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Fourthly, bringing Personal Laws under the wide umbrella of Judicial Scrutiny goes against Art. 29 of the Indian Constitution. Article 29 protects the interests of minorities by making a provision that any citizen/section of citizens having a distinct language, script or culture have the right to conserve the same.[23] While framing a law it has to be borne in mind that cultural diversity cannot be compromised to the extent that our urge for uniformity itself becomes a reason for a threat to the territorial integrity of the nation.[24] The Supreme Court in T.M.A Pai Foundation v. State of Karnataka and Ors.[25] reiterated that: The essence of secularism in India is recognition and preservation of the different types of people, with diverse languages and different beliefs, and placing them together so as to form a whole united India.

Therefore, a harmonious construction is very much required between Religion and Society, by delving deep again into this issue. Law would never be able to become the Fulcrum of Change, if it is not accepted by society.

[1] State of Bombay v. Narasu Appa Mali, A.I.R. 1952 Bom. 84.

[2] Indian Young Lawyers Association v. The State of Kerala 2018 SCC OnLine SC 1690.

[3] 1 MP Jain, Indian Constitutional Law 990 (5th ed. 2003).

[4] Krishna Singh v. Mathura Ahir, (1981) 4 S.C.C. 421

[5] Madhu Kishwar  v. State Of Bihar, (1996) 5 S.C.C.  125.

[6] Shayara Bano v. Union of India, A.I.R. 2017 S.C. 4609

[7] Harvinder Kaur v. Harmendar Singh, A.I.R. 1984 Del. 66.

[8] Sardar Sydena Taher Saifuddin Sahed v. State of Bombay 1962 AIR 853.

[9] Inayatullah v. Gobins Dayal, (1885) I.L.R. 7 ALL. 775.

[10] Khursheed Ahmad Khan v. State of Uttar Pradesh, A.I.R. 2015 S.C. 1429.

[11] VII Constitutional Assembly Debates, 540-41 (1948)

[12] Justice D.M. Dharmadhikari, Law: Fulcrum of Change?,(2013) 4 SCC J-44

[13] Rudolph C. Barnes, Jr., Religion, Law and Conflicting Concepts of Legitimacy (2016).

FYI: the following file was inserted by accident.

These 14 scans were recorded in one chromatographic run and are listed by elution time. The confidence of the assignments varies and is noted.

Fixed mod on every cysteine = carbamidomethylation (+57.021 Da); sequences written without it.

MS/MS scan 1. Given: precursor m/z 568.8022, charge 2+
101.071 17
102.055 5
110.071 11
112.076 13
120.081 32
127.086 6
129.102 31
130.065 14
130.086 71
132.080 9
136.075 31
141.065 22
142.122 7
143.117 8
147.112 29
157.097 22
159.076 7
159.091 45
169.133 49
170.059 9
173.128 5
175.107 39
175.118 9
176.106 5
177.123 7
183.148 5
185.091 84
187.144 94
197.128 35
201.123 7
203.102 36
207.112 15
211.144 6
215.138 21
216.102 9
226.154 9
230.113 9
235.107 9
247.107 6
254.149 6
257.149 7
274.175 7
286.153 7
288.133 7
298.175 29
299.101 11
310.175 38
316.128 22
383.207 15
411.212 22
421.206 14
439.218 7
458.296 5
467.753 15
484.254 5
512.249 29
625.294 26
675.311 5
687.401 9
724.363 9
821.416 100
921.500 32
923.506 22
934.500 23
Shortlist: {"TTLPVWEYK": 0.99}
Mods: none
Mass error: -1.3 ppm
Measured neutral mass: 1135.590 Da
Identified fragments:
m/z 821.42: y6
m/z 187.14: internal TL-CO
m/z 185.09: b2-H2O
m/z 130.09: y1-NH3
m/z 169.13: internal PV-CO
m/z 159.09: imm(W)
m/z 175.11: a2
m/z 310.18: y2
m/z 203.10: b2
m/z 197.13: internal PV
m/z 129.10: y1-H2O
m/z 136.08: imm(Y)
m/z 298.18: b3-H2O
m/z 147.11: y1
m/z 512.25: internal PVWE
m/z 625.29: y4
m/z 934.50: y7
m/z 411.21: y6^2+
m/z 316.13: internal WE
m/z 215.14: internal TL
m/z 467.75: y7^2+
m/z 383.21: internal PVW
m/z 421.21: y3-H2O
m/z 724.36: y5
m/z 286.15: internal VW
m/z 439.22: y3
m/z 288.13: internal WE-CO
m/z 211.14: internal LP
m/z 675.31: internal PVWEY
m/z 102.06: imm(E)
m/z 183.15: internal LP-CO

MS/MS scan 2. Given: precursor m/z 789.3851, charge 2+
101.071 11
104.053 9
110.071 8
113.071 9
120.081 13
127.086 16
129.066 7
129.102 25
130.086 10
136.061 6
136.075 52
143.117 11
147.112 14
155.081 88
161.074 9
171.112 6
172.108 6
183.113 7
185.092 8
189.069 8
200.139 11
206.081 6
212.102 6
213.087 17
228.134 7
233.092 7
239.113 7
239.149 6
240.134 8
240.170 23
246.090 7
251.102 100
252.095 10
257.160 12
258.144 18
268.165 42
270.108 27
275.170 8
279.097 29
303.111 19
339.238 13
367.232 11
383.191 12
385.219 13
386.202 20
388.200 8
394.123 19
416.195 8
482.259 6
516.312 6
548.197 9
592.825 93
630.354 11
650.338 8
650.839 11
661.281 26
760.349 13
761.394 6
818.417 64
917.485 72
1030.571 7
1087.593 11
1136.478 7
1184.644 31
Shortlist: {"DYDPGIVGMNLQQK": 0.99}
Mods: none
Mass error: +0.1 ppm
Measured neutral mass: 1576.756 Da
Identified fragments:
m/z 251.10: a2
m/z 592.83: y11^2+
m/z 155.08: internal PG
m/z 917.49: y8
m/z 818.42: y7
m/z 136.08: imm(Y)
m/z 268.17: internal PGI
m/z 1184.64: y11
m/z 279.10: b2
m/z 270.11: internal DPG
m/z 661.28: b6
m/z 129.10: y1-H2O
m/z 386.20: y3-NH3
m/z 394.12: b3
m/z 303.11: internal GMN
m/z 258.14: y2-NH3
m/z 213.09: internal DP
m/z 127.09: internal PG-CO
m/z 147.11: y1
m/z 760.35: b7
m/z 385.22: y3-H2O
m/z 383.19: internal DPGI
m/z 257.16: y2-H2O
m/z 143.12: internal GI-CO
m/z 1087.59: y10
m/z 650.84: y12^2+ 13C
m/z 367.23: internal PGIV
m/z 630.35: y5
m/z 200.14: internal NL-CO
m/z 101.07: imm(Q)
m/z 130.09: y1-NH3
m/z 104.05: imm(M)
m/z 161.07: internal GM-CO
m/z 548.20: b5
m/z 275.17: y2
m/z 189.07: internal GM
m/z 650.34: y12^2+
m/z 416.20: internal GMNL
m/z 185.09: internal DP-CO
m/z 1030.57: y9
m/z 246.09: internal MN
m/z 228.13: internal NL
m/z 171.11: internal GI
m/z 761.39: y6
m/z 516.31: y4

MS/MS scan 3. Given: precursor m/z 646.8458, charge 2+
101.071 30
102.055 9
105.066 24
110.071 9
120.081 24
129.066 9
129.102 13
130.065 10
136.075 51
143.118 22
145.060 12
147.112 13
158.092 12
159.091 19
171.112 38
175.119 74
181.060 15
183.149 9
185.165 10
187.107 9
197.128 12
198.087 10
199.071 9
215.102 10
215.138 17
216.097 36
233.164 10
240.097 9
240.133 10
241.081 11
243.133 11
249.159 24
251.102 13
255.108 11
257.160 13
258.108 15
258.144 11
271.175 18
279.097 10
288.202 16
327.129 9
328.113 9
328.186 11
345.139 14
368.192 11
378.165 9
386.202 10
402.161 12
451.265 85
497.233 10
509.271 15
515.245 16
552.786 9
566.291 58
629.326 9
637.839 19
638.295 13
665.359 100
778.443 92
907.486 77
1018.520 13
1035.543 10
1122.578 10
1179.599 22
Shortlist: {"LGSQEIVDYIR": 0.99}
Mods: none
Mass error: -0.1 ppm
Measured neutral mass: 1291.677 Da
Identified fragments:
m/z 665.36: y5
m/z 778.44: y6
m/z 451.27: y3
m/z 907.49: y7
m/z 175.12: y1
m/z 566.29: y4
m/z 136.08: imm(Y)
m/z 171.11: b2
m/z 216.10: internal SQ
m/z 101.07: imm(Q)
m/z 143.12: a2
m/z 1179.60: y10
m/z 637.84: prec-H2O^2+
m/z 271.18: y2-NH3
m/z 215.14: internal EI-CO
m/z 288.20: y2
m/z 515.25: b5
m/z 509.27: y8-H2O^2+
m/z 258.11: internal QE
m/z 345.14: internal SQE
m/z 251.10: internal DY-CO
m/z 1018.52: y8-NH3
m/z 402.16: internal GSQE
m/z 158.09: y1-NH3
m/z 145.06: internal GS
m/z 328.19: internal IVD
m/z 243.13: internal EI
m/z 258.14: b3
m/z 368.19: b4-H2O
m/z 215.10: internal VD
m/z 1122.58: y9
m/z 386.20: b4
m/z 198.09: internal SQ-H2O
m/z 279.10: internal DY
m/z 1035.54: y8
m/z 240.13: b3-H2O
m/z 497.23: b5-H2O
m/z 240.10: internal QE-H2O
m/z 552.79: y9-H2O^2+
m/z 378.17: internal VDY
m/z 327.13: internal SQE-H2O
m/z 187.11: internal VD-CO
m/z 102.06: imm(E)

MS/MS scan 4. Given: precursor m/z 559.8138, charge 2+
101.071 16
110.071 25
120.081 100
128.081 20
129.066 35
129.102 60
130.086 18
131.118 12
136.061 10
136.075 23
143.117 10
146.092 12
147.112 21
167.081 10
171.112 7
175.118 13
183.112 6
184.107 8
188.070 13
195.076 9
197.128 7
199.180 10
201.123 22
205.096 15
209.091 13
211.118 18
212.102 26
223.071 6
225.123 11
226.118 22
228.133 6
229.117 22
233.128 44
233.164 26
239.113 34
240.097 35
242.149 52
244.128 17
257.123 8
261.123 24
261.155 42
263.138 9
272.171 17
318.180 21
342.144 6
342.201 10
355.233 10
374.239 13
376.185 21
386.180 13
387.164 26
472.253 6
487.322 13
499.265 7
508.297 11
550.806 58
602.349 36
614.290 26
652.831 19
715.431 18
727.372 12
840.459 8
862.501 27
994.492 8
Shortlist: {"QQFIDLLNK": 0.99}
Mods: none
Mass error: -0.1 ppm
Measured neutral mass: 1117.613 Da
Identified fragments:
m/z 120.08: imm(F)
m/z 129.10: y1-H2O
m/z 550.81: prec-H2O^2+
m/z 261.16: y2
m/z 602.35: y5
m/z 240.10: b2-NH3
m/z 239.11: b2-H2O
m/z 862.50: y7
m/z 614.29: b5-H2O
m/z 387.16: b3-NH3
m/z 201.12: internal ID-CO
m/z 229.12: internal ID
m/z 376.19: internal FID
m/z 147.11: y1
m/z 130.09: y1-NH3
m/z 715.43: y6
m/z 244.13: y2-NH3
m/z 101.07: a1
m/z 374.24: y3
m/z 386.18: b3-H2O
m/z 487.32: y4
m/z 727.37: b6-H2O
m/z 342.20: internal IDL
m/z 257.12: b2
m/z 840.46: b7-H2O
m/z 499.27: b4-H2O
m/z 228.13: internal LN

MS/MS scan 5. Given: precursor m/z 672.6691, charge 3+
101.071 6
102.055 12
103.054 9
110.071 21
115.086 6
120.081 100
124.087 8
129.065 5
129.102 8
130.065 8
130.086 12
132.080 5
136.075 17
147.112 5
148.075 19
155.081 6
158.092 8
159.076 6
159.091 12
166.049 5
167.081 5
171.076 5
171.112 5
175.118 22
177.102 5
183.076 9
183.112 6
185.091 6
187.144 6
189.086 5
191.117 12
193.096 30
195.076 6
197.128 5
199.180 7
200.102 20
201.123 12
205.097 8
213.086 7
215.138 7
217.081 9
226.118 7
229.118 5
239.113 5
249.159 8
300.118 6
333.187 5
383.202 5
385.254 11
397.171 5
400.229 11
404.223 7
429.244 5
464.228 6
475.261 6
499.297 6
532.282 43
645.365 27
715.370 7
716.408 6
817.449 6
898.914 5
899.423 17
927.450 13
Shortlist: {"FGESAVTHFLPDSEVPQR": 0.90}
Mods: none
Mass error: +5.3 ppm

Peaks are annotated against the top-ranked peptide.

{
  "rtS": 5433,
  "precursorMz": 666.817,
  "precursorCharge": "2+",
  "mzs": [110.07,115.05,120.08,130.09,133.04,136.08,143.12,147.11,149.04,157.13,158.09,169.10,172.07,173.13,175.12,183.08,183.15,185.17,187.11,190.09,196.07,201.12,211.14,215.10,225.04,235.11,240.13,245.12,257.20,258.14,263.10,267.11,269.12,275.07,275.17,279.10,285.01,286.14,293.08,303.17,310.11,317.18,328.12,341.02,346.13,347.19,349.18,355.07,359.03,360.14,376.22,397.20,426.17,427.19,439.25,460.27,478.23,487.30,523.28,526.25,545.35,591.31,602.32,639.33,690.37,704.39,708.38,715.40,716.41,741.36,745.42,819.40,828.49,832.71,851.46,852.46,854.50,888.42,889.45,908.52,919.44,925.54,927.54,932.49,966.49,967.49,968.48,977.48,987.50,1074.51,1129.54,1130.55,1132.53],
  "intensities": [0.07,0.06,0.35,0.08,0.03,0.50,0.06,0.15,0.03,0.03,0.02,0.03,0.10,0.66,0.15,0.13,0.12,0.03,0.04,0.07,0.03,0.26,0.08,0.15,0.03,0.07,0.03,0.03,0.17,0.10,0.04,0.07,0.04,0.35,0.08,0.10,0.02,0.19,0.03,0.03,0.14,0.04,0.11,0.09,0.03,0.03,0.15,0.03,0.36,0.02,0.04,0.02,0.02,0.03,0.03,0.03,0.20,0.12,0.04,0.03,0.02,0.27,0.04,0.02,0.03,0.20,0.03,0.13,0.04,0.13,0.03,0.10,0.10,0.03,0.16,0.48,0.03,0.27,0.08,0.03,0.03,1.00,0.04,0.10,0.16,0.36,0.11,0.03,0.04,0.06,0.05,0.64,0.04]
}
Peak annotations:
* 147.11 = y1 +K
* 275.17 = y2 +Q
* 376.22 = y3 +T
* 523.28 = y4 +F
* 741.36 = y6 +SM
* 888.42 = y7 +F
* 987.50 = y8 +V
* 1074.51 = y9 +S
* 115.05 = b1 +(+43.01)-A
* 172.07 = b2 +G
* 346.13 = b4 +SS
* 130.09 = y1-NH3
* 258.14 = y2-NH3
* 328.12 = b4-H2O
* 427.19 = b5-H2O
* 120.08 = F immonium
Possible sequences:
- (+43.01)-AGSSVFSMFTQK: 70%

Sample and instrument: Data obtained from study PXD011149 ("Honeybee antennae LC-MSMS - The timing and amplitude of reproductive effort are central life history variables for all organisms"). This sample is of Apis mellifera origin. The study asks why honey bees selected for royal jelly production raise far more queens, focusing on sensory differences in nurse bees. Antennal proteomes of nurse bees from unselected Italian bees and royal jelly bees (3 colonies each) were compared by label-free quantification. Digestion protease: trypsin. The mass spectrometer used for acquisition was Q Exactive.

[14] Myriam Sfeir, Round Table Personal Status Laws 21 (2006).

[15] The Commissioner Hindu Religious Endowments, Madras v. Shri Lakshmindra Thritha Swaminar of Sri Shirur Mutt [1954] SCR 1005; Commissioner of Police and others v. Acharya Jagadishwarananda Avadhuta and others (1983) 4 SCC 522

[16] Mohammad Ghouse, Freedom of Religion and Judicial Review: A Critique of the Canon of Adjudication,  The Indian  Law Institute (Dec. 22, 2016), http://14.139.60.114:8080/jspui/bitstream/123456789/712/31/Freedom%20of%20Religion%20and%20Judicia l%20Review%20.pdf.

[17] Jesse Cantwell v. State of Connecticut J., 310 U.S. 296 (1940)

[18] Paras Diwan, Law of Marriage and Divorce 18 (7th ed. Universal Law Publishing)

[19] Ghulam Kubra v. M. Shaf, A.I.R. 1941 Oudh. 284.

[20] Parsi Marriage and Divorce Act, 1936 § 3 cl. b

[21] Benjamin v. Benjamin, I.L.R. 50 Bom. 359.

[22] 1 H.M. Seervai, Constitutional Law of India  (4th  ed. Universal Law Publishers 1991)

[23] Indian Const. art. 29

[24] Law commission of India Consultation Paper on reform of family law, 9 (31 Aug. 2018)

[25] T.M.A. Pai Foundation v. State of Karnataka, (1994) 2 S.C.C. 195


ABOUT THE AUTHOR

Deeksha Sharma

whatsapp image 2019-01-15 at 18.16.31 (1)

Deeksha Sharma is currently a second-year student at Dr. Ram Manohar Lohiya National University, Lucknow. Her areas of interest are Constitutional Law, Arbitration Law and Criminal Law. She has written many papers, especially areas covering women and her rights. She has won “Best Memorial” (Petitioner) at M.C Chagla Memorial Moot, GLC Mumbai.